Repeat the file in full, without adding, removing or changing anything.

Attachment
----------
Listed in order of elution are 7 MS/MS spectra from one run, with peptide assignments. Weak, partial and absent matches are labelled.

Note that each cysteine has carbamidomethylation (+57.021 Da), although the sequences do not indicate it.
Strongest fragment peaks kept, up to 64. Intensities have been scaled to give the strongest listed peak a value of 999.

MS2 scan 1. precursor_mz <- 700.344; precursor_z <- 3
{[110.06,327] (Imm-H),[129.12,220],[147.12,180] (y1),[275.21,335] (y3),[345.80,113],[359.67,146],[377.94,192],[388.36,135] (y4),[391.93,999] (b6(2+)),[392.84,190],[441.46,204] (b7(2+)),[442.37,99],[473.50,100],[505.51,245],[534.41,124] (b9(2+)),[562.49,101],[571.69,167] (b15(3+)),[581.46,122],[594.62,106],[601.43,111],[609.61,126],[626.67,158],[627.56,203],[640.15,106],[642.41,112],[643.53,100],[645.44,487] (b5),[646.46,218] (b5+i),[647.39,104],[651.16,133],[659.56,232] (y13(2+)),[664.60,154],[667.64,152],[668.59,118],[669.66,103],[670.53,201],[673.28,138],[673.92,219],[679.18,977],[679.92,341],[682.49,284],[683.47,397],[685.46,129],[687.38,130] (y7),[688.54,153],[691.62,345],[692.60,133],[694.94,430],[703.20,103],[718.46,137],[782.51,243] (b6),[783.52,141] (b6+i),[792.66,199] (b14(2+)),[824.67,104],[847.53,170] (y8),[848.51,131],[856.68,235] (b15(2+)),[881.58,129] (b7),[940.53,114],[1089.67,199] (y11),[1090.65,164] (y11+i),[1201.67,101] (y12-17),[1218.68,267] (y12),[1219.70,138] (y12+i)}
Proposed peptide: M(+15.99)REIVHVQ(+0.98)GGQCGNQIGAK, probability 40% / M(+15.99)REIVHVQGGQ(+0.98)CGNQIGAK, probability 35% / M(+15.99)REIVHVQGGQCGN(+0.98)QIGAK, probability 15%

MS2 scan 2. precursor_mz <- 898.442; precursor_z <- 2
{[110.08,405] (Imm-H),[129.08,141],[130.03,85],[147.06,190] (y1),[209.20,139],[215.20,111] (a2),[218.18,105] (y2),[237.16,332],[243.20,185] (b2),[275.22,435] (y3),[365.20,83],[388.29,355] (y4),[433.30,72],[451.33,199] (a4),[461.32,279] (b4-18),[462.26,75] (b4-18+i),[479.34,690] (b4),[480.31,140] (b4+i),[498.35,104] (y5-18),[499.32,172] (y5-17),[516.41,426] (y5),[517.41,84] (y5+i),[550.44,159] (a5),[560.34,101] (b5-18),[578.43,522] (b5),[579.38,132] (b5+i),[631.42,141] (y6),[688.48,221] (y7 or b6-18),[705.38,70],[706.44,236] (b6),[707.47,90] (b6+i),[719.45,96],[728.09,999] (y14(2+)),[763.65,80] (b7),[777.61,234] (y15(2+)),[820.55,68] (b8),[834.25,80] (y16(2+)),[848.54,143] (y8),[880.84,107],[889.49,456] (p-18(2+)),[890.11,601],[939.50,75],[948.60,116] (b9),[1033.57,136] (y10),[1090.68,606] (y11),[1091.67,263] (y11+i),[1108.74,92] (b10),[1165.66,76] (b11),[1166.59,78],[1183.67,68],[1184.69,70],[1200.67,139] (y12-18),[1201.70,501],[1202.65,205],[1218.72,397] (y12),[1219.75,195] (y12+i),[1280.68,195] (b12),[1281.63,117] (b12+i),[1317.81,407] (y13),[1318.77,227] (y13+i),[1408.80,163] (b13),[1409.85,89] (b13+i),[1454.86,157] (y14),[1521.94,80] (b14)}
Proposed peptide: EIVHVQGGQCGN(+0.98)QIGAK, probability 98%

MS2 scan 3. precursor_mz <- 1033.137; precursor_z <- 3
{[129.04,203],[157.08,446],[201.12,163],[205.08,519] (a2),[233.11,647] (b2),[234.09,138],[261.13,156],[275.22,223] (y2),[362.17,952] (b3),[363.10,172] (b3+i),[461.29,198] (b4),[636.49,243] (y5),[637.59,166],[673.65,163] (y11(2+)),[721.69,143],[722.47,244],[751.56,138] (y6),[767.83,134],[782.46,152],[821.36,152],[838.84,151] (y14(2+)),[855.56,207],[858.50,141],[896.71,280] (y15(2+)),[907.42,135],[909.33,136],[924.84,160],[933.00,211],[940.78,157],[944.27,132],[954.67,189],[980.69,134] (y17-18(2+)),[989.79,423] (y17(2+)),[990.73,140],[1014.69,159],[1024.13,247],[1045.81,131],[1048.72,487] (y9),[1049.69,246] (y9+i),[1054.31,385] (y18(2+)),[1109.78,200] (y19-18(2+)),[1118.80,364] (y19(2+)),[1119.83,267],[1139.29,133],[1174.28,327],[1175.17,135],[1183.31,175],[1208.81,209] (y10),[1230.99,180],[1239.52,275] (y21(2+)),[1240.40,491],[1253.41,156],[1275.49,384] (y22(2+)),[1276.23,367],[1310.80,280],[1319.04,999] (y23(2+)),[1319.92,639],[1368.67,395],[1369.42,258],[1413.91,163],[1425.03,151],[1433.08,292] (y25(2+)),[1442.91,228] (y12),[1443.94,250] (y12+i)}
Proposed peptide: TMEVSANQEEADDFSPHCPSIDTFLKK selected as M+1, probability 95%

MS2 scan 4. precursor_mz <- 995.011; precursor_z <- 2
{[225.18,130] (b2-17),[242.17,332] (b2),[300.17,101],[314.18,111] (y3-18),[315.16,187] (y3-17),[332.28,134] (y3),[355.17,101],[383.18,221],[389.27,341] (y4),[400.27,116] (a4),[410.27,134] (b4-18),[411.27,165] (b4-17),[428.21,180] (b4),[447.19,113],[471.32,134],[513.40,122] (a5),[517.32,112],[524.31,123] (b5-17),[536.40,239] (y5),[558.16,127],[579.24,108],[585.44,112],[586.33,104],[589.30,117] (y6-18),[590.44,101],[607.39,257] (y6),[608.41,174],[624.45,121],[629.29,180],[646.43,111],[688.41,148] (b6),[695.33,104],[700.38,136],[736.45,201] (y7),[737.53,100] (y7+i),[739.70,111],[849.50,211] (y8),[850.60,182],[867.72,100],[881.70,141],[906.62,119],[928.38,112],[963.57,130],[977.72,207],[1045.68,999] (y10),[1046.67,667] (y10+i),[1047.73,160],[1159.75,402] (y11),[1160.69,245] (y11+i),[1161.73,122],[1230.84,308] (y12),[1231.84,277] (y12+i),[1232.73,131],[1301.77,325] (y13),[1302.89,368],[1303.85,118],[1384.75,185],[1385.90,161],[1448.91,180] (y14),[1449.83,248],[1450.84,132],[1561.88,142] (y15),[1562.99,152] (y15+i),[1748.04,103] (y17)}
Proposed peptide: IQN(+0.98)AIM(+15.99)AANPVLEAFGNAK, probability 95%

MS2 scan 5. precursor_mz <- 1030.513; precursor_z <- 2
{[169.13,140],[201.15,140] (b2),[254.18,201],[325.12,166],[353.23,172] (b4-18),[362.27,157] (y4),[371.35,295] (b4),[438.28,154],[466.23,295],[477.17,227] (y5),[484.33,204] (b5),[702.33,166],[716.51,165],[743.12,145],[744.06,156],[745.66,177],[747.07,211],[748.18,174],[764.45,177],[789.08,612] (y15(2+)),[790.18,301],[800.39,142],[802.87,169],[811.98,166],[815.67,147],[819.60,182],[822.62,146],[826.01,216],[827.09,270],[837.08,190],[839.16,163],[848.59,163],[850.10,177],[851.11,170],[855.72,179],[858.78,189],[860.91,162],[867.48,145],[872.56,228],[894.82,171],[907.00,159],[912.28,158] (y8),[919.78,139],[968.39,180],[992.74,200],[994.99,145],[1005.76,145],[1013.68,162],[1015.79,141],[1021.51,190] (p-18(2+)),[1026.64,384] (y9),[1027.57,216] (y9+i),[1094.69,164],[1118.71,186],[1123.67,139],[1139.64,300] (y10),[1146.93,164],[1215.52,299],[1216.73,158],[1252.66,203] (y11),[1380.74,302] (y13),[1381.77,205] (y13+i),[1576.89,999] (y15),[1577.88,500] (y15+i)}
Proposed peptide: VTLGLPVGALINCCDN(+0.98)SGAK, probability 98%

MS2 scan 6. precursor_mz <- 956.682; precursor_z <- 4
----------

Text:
Listed in order of elution are 7 MS/MS spectra from one run, with peptide assignments. Weak, partial and absent matches are labelled.

Note that each cysteine has carbamidomethylation (+57.021 Da), although the sequences do not indicate it.
Strongest fragment peaks kept, up to 64. Intensities have been scaled to give the strongest listed peak a value of 999.

MS2 scan 1. precursor_mz <- 700.344; precursor_z <- 3
{[110.06,327] (Imm-H),[129.12,220],[147.12,180] (y1),[275.21,335] (y3),[345.80,113],[359.67,146],[377.94,192],[388.36,135] (y4),[391.93,999] (b6(2+)),[392.84,190],[441.46,204] (b7(2+)),[442.37,99],[473.50,100],[505.51,245],[534.41,124] (b9(2+)),[562.49,101],[571.69,167] (b15(3+)),[581.46,122],[594.62,106],[601.43,111],[609.61,126],[626.67,158],[627.56,203],[640.15,106],[642.41,112],[643.53,100],[645.44,487] (b5),[646.46,218] (b5+i),[647.39,104],[651.16,133],[659.56,232] (y13(2+)),[664.60,154],[667.64,152],[668.59,118],[669.66,103],[670.53,201],[673.28,138],[673.92,219],[679.18,977],[679.92,341],[682.49,284],[683.47,397],[685.46,129],[687.38,130] (y7),[688.54,153],[691.62,345],[692.60,133],[694.94,430],[703.20,103],[718.46,137],[782.51,243] (b6),[783.52,141] (b6+i),[792.66,199] (b14(2+)),[824.67,104],[847.53,170] (y8),[848.51,131],[856.68,235] (b15(2+)),[881.58,129] (b7),[940.53,114],[1089.67,199] (y11),[1090.65,164] (y11+i),[1201.67,101] (y12-17),[1218.68,267] (y12),[1219.70,138] (y12+i)}
Proposed peptide: M(+15.99)REIVHVQ(+0.98)GGQCGNQIGAK, probability 40% / M(+15.99)REIVHVQGGQ(+0.98)CGNQIGAK, probability 35% / M(+15.99)REIVHVQGGQCGN(+0.98)QIGAK, probability 15%

MS2 scan 2. precursor_mz <- 898.442; precursor_z <- 2
{[110.08,405] (Imm-H),[129.08,141],[130.03,85],[147.06,190] (y1),[209.20,139],[215.20,111] (a2),[218.18,105] (y2),[237.16,332],[243.20,185] (b2),[275.22,435] (y3),[365.20,83],[388.29,355] (y4),[433.30,72],[451.33,199] (a4),[461.32,279] (b4-18),[462.26,75] (b4-18+i),[479.34,690] (b4),[480.31,140] (b4+i),[498.35,104] (y5-18),[499.32,172] (y5-17),[516.41,426] (y5),[517.41,84] (y5+i),[550.44,159] (a5),[560.34,101] (b5-18),[578.43,522] (b5),[579.38,132] (b5+i),[631.42,141] (y6),[688.48,221] (y7 or b6-18),[705.38,70],[706.44,236] (b6),[707.47,90] (b6+i),[719.45,96],[728.09,999] (y14(2+)),[763.65,80] (b7),[777.61,234] (y15(2+)),[820.55,68] (b8),[834.25,80] (y16(2+)),[848.54,143] (y8),[880.84,107],[889.49,456] (p-18(2+)),[890.11,601],[939.50,75],[948.60,116] (b9),[1033.57,136] (y10),[1090.68,606] (y11),[1091.67,263] (y11+i),[1108.74,92] (b10),[1165.66,76] (b11),[1166.59,78],[1183.67,68],[1184.69,70],[1200.67,139] (y12-18),[1201.70,501],[1202.65,205],[1218.72,397] (y12),[1219.75,195] (y12+i),[1280.68,195] (b12),[1281.63,117] (b12+i),[1317.81,407] (y13),[1318.77,227] (y13+i),[1408.80,163] (b13),[1409.85,89] (b13+i),[1454.86,157] (y14),[1521.94,80] (b14)}
Proposed peptide: EIVHVQGGQCGN(+0.98)QIGAK, probability 98%

MS2 scan 3. precursor_mz <- 1033.137; precursor_z <- 3
{[129.04,203],[157.08,446],[201.12,163],[205.08,519] (a2),[233.11,647] (b2),[234.09,138],[261.13,156],[275.22,223] (y2),[362.17,952] (b3),[363.10,172] (b3+i),[461.29,198] (b4),[636.49,243] (y5),[637.59,166],[673.65,163] (y11(2+)),[721.69,143],[722.47,244],[751.56,138] (y6),[767.83,134],[782.46,152],[821.36,152],[838.84,151] (y14(2+)),[855.56,207],[858.50,141],[896.71,280] (y15(2+)),[907.42,135],[909.33,136],[924.84,160],[933.00,211],[940.78,157],[944.27,132],[954.67,189],[980.69,134] (y17-18(2+)),[989.79,423] (y17(2+)),[990.73,140],[1014.69,159],[1024.13,247],[1045.81,131],[1048.72,487] (y9),[1049.69,246] (y9+i),[1054.31,385] (y18(2+)),[1109.78,200] (y19-18(2+)),[1118.80,364] (y19(2+)),[1119.83,267],[1139.29,133],[1174.28,327],[1175.17,135],[1183.31,175],[1208.81,209] (y10),[1230.99,180],[1239.52,275] (y21(2+)),[1240.40,491],[1253.41,156],[1275.49,384] (y22(2+)),[1276.23,367],[1310.80,280],[1319.04,999] (y23(2+)),[1319.92,639],[1368.67,395],[1369.42,258],[1413.91,163],[1425.03,151],[1433.08,292] (y25(2+)),[1442.91,228] (y12),[1443.94,250] (y12+i)}
Proposed peptide: TMEVSANQEEADDFSPHCPSIDTFLKK selected as M+1, probability 95%

MS2 scan 4. precursor_mz <- 995.011; precursor_z <- 2
{[225.18,130] (b2-17),[242.17,332] (b2),[300.17,101],[314.18,111] (y3-18),[315.16,187] (y3-17),[332.28,134] (y3),[355.17,101],[383.18,221],[389.27,341] (y4),[400.27,116] (a4),[410.27,134] (b4-18),[411.27,165] (b4-17),[428.21,180] (b4),[447.19,113],[471.32,134],[513.40,122] (a5),[517.32,112],[524.31,123] (b5-17),[536.40,239] (y5),[558.16,127],[579.24,108],[585.44,112],[586.33,104],[589.30,117] (y6-18),[590.44,101],[607.39,257] (y6),[608.41,174],[624.45,121],[629.29,180],[646.43,111],[688.41,148] (b6),[695.33,104],[700.38,136],[736.45,201] (y7),[737.53,100] (y7+i),[739.70,111],[849.50,211] (y8),[850.60,182],[867.72,100],[881.70,141],[906.62,119],[928.38,112],[963.57,130],[977.72,207],[1045.68,999] (y10),[1046.67,667] (y10+i),[1047.73,160],[1159.75,402] (y11),[1160.69,245] (y11+i),[1161.73,122],[1230.84,308] (y12),[1231.84,277] (y12+i),[1232.73,131],[1301.77,325] (y13),[1302.89,368],[1303.85,118],[1384.75,185],[1385.90,161],[1448.91,180] (y14),[1449.83,248],[1450.84,132],[1561.88,142] (y15),[1562.99,152] (y15+i),[1748.04,103] (y17)}
Proposed peptide: IQN(+0.98)AIM(+15.99)AANPVLEAFGNAK, probability 95%

MS2 scan 5. precursor_mz <- 1030.513; precursor_z <- 2
{[169.13,140],[201.15,140] (b2),[254.18,201],[325.12,166],[353.23,172] (b4-18),[362.27,157] (y4),[371.35,295] (b4),[438.28,154],[466.23,295],[477.17,227] (y5),[484.33,204] (b5),[702.33,166],[716.51,165],[743.12,145],[744.06,156],[745.66,177],[747.07,211],[748.18,174],[764.45,177],[789.08,612] (y15(2+)),[790.18,301],[800.39,142],[802.87,169],[811.98,166],[815.67,147],[819.60,182],[822.62,146],[826.01,216],[827.09,270],[837.08,190],[839.16,163],[848.59,163],[850.10,177],[851.11,170],[855.72,179],[858.78,189],[860.91,162],[867.48,145],[872.56,228],[894.82,171],[907.00,159],[912.28,158] (y8),[919.78,139],[968.39,180],[992.74,200],[994.99,145],[1005.76,145],[1013.68,162],[1015.79,141],[1021.51,190] (p-18(2+)),[1026.64,384] (y9),[1027.57,216] (y9+i),[1094.69,164],[1118.71,186],[1123.67,139],[1139.64,300] (y10),[1146.93,164],[1215.52,299],[1216.73,158],[1252.66,203] (y11),[1380.74,302] (y13),[1381.77,205] (y13+i),[1576.89,999] (y15),[1577.88,500] (y15+i)}
Proposed peptide: VTLGLPVGALINCCDN(+0.98)SGAK, probability 98%

MS2 scan 6. precursor_mz <- 956.682; precursor_z <- 4